Lady/Elegant pose – If you have a casting for office wear or mature women’s clothing, you will be asked to do a series of ‘lady’ or ‘elegant’ poses. Act graceful, put together, and like a sophisticated business woman who’s walking with her briefcase or admiring her watch.

Nature pose – When your booker or client asks you to do ‘nature’ poses they aren’t asking you to pose like a tree, they’re asking you to pose in a natural way. This usually means small movements and nothing dramatic. Shuffle your legs slightly, look to the side, have your hand on your hip, etc.

“S” pose — “S” pose will often be asked of you if you are modelling swimwear or lingerie. The client wants you to stick out your chest and bum and form an “S” shape with your body. Lingerie clients in China prefer women with with large breasts and a very small hip measurements. Male models that are very muscular and defined book all of the underwear and sleepwear jobs in China.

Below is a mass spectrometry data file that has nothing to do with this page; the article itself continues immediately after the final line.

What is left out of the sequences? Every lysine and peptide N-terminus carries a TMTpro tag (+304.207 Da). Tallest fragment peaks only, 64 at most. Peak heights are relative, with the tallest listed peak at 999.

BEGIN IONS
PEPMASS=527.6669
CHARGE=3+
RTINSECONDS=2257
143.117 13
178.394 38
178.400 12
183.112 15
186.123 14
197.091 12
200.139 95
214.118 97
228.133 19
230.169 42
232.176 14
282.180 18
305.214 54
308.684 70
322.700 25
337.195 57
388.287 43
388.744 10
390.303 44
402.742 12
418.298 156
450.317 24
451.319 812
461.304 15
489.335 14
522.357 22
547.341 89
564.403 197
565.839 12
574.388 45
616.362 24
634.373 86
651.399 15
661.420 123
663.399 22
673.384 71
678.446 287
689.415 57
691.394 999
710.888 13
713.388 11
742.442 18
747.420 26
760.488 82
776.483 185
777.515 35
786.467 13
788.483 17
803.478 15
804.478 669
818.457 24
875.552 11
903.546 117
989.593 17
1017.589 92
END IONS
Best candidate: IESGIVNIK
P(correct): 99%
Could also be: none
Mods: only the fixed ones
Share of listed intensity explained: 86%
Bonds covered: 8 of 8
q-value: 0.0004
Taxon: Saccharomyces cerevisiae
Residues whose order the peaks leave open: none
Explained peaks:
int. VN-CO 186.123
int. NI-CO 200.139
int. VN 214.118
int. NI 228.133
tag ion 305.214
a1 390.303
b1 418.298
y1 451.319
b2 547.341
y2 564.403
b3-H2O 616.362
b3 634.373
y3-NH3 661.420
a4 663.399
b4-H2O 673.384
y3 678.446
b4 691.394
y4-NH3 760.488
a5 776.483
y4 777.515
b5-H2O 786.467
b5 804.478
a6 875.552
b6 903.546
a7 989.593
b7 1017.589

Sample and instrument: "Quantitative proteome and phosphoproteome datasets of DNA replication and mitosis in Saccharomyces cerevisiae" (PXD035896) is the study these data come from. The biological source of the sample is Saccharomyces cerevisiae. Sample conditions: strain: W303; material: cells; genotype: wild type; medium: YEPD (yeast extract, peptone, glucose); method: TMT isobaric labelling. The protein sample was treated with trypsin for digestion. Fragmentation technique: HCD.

Sports feeling – This style of posing refers to looking as though you are being commercial and sporty. At a casting, you can pretend to run, jump, and have a big smile.

Sweet – When a client asks you to be sweet, they want you to look very youthful, show a small smile, and be cute and flirty. On the job you may be asked to hold a flower or even cuddle with a bear. Models who have been to Japan will be familiar with this style of posing.